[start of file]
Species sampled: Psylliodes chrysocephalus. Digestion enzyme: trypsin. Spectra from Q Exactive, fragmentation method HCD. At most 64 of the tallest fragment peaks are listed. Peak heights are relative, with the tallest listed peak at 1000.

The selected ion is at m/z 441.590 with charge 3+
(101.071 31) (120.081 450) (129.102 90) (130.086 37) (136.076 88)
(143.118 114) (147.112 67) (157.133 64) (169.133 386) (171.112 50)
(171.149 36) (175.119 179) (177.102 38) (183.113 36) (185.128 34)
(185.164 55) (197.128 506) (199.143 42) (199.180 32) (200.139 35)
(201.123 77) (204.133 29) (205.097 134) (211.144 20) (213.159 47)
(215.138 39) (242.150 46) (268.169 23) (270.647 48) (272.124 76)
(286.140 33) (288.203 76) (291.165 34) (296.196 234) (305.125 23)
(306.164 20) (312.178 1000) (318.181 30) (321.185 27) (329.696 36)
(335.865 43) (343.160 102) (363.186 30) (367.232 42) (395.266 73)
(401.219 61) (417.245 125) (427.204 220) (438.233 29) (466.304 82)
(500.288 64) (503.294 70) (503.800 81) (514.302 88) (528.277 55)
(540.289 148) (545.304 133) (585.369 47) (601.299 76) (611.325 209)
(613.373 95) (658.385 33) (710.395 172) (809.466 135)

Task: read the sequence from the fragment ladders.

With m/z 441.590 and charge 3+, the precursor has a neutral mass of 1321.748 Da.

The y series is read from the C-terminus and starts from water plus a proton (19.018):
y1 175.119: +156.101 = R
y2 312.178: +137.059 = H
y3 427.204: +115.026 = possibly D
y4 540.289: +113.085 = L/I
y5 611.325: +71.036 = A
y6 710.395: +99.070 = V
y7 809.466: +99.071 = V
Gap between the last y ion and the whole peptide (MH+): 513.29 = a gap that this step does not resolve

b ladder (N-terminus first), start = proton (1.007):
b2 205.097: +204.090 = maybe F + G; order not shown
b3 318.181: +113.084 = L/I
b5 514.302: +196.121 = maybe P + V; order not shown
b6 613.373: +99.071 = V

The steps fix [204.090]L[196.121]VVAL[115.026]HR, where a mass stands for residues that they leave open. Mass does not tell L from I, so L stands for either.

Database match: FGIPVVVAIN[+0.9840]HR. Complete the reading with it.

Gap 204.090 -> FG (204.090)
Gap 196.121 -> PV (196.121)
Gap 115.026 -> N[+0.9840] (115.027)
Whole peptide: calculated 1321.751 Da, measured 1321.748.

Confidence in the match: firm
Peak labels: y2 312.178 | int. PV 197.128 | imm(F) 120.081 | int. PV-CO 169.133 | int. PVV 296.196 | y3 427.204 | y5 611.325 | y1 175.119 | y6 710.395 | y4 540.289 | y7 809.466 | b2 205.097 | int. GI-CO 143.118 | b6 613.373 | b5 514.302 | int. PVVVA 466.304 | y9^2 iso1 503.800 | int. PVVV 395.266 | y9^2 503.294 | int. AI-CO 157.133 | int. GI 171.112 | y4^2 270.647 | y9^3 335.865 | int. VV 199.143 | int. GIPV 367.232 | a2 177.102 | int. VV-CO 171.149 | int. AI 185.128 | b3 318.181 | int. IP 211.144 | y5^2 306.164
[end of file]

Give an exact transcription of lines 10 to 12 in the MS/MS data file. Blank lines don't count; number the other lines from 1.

(306.164 20) (312.178 1000) (318.181 30) (321.185 27) (329.696 36)
(335.865 43) (343.160 102) (363.186 30) (367.232 42) (395.266 73)
(401.219 61) (417.245 125) (427.204 220) (438.233 29) (466.304 82)